Is Experiential Different Than Digital?
At VisualFizz, you’ll often hear us talk about “Experiential” marketing as it relates to Digital Marketing. We know that slightly confused, quizzical look that creeps on your face as you have the thought “ok cool but what’s the difference between digital marketing and experiential marketing?”. Don’t worry, we can explain.
Experiential Marketing and Digital Marketing certainly are related, and their metaphoric Venn diagrams overlap quite a bit. Experiential marketing is not, however, synonymous with digital, and the two strategies are unique in many ways. While nearly all businesses can profit positively from some sort of branding and/or digital marketing strategy, not all businesses are ready to dive head first into a full-blown experiential campaign.
By understanding the benefits and potential negatives that experiential marketing campaigns can cause, you’ll have a better understanding of how you can apply these concepts to your business.
The Pros Of Experiential Marketing
By understanding the benefits and potential negatives that experiential marketing campaigns can cause, you’ll have a better understanding of how you can apply these concepts to your business. Here are a few benefits to get you started:
Benefit of Experiential Marketing #1: Consumers Connect Sentiment With Your Brand Through Real Experiences
Unlike traditional marketing methods, experiential marketing allows consumers to directly interact with and experience a brand. Rather than simply watching a commercial or an online ad, direct interaction with a brand allows audiences to better put a “face to the name”, often referred to as ‘Brand Recognition”.
By creating an experience that plays on multiple human senses, experiential marketing envelopes consumers in the campaign itself. Depending on the product or service, consumers might use their tactile sense of touch to feel the quality or a product.
Brands can engage multiple senses at once to reinforce this envelopment by pairing their crafted experiences with visual or/and auditory stimuli, such as the setting of the event and/or music being played.
The takeaway: help your audience to feel positive emotions and make positive memories, so that your consumers will associate those positive feelings with your brand, now and in the future.
Benefit of Experiential Marketing #2: Brands Get Direct Interaction with Their Audiences
From the brand perspective, you gain the invaluable opportunity to personally interact with consumers and potential clients. This is a powerful chance to give the audience a genuine, “behind the scenes” look at what your company is all about.
Communicate the brand’s goals and values so that consumers can better understand and even relate to them. Now more than ever, the consumer market rewards brands that the public can feel connected with rather than feeling bombarded by outdated and interruptive marketing methods.
The takeaway: brands who create a dialogue with the customers make better connections.
Benefit of Experiential Marketing #3: Brands Can Run Cost-Effective, Targeted Campaigns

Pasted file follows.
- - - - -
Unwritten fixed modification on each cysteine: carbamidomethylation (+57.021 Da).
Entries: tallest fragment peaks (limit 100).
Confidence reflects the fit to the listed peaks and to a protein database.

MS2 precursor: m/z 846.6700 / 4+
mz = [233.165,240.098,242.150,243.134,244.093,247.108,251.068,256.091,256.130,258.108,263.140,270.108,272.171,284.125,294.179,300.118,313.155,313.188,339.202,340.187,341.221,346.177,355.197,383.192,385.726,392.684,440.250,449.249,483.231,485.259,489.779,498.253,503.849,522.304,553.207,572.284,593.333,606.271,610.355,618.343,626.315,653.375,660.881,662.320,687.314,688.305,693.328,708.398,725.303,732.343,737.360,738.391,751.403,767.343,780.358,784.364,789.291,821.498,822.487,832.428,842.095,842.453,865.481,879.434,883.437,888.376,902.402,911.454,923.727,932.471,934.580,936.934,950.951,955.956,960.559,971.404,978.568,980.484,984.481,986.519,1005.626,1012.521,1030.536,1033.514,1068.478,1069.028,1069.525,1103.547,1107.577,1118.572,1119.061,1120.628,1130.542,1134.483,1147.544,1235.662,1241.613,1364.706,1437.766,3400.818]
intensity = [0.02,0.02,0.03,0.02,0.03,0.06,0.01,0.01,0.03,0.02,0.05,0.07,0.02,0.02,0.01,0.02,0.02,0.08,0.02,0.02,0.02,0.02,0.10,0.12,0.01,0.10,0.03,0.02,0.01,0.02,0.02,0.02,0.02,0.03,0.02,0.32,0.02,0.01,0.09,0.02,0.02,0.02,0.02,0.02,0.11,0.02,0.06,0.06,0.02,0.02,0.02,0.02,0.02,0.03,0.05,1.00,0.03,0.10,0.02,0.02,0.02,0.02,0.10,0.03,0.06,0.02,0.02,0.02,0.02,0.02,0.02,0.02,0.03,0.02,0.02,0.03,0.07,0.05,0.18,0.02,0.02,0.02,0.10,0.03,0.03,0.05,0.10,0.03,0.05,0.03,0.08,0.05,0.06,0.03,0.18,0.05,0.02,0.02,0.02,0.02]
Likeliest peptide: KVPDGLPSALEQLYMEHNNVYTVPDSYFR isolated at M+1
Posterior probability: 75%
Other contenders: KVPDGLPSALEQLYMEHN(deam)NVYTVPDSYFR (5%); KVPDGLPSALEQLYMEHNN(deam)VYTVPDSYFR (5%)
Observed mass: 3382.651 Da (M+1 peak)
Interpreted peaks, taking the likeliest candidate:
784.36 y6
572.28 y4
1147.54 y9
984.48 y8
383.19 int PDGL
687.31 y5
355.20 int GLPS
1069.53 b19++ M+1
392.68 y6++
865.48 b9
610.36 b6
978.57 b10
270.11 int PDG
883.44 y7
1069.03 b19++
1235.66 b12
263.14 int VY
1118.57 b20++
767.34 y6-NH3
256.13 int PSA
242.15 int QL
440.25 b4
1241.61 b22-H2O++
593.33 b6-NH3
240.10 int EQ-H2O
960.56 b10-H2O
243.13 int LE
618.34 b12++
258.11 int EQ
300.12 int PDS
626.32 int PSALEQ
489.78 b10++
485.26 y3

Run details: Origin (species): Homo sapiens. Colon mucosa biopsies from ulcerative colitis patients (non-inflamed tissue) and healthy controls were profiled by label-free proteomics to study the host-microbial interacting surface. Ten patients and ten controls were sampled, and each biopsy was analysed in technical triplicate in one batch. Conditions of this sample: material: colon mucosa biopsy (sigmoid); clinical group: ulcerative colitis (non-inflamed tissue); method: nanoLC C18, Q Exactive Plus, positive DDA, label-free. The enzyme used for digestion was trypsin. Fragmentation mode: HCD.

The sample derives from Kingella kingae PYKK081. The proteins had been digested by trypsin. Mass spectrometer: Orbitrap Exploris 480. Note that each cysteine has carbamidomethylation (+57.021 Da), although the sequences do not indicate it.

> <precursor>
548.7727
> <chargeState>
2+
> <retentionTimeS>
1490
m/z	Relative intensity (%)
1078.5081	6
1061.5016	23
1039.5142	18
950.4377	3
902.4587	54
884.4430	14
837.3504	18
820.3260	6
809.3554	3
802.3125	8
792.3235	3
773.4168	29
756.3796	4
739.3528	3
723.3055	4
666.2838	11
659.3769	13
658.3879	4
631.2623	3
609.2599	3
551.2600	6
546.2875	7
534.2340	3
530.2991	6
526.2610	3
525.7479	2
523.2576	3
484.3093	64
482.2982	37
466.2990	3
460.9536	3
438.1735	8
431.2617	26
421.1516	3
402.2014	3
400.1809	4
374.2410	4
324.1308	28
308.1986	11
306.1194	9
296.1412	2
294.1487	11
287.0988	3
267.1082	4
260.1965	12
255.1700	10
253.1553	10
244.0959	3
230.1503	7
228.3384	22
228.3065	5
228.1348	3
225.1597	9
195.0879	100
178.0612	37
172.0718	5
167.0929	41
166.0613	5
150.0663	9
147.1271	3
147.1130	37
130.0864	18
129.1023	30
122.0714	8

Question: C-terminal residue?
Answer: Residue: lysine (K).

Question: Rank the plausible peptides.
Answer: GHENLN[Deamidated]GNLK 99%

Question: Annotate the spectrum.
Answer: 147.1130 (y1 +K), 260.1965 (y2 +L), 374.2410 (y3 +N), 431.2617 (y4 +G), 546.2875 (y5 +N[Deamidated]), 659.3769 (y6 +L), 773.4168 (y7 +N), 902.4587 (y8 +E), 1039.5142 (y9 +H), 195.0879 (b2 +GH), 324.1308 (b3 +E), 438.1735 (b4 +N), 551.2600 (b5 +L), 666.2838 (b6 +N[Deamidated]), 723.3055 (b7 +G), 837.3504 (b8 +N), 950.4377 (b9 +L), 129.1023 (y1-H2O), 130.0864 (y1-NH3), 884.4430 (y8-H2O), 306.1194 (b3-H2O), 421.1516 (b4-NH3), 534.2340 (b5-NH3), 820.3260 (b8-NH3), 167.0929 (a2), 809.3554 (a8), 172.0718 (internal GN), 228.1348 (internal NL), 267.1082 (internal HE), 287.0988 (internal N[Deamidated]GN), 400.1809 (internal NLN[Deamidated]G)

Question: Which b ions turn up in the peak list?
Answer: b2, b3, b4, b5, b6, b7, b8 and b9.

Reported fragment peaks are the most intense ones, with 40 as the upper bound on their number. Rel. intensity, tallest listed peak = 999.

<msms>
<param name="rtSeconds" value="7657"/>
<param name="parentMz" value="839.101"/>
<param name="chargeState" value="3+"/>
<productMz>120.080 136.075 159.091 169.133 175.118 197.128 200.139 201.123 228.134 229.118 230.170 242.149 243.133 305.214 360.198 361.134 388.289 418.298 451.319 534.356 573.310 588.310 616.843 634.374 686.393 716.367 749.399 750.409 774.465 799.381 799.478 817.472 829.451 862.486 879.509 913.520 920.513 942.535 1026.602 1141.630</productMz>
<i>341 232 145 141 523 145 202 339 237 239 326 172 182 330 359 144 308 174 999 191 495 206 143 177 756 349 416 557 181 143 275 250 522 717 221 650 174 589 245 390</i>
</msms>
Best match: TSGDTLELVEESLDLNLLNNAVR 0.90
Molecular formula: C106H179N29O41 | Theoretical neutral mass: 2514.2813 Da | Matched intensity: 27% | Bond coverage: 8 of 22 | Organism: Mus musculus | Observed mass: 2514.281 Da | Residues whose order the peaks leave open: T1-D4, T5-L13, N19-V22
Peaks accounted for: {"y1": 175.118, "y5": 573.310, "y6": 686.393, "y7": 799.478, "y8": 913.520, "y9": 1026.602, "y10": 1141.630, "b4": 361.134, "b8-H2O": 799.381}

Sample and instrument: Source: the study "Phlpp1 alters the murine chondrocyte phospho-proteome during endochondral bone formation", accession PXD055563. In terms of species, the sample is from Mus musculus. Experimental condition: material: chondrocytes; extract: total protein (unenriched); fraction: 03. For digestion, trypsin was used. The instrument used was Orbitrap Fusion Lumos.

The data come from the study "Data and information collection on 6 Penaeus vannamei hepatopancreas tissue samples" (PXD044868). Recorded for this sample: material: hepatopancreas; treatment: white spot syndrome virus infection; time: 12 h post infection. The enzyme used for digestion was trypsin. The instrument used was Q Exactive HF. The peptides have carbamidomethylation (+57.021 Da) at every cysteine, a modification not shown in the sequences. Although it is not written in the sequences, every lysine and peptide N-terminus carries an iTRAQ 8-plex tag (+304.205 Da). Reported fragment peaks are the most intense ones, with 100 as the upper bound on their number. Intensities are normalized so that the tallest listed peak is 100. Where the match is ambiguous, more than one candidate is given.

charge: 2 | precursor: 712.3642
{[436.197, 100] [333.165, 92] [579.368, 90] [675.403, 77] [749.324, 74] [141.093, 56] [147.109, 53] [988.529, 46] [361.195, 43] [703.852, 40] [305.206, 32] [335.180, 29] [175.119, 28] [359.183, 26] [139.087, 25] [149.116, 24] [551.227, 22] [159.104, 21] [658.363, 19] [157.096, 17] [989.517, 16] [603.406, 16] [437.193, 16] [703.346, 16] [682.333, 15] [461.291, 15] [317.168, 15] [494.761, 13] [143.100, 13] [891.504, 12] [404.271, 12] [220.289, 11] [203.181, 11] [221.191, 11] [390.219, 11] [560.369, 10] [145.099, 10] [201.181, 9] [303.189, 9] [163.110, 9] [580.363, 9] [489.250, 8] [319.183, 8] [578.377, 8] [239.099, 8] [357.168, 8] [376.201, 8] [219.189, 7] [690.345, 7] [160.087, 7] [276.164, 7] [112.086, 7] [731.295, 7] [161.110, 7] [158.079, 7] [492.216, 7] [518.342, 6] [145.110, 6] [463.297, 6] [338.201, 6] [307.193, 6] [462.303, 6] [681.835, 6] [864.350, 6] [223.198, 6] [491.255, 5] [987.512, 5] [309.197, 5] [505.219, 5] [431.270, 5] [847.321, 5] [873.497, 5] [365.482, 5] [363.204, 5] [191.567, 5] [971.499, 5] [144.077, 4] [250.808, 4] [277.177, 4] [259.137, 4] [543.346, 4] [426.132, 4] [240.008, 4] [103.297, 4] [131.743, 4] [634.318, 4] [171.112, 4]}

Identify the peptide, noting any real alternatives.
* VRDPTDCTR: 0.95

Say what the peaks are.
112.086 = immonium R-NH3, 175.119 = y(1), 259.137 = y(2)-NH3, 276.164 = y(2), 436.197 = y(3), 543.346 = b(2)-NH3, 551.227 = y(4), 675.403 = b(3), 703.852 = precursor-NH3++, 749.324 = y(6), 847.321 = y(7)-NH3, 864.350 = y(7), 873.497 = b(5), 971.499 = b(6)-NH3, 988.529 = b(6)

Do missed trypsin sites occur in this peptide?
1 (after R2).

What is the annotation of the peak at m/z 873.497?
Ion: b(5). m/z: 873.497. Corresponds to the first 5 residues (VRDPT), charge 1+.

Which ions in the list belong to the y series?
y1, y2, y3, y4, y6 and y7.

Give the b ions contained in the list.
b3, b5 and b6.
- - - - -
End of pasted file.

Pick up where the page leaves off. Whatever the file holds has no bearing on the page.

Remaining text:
While complete experiential marketing campaigns can look costly on an invoice, the true value of making emotional connections with your audience is found in the return on your experiential investment.
Digital marketing and Experiential marketing are similar in that they can be used to target a large, broad demographic or a small, niche one. They differ, however, in the targeting methods used to identify what counts as a ‘qualified’ consumer. Experiential marketing is often far more ROI-positive than digital marketing, due to its ability to identify and target an audience that has already expressed an interest in the brand or the product/service. This pre-existing, emotionally-backed interest that connects your audience members translates to higher conversion rates and a more valuable lifetime customer value.
Additionally, a great experiential event is a wealth of media for future social media campaigns and marketing. It’s a smart idea to hire at least one photographer for your event, capturing the fun and emotions that your audiences are feeling.
The takeaway: A great, positive experiential campaign can supplement digital and not break the bank.
Benefit of Experiential Marketing #4: Eliminate “Ad Blindness” and Gain Influencers
In a study by, 76% of surveyed adults reported blocking ads online and skipping traditional TV ads. As previously mentioned, traditional marketing techniques are becoming less and less effective, which leads to a continually decreasing ROI. This is what is known as ‘ad blindness’ – when a consumer (consciously or subconsciously) completely tunes out an ad’s message to the point where they do not recall it in anyway.
Experiential marketing completely sidesteps the dilemma of ad blindness by collecting an interested audience and using the interactive and experience-based approach over less-effective, more disruptive methods. The key word here is ‘interested’; the chances of consumers being annoyed or even angry at a brand are much less when consumers don’t feel disrupted or invaded.
The takeaway: Today’s social environment drives consumers to share their experiences online, and consumers want to tell their inner circles and trusted connections about positive experiences. ‘Word of mouth’ referrals, reviews, and recommendations are much more valuable than even the most targeted ad campaigns.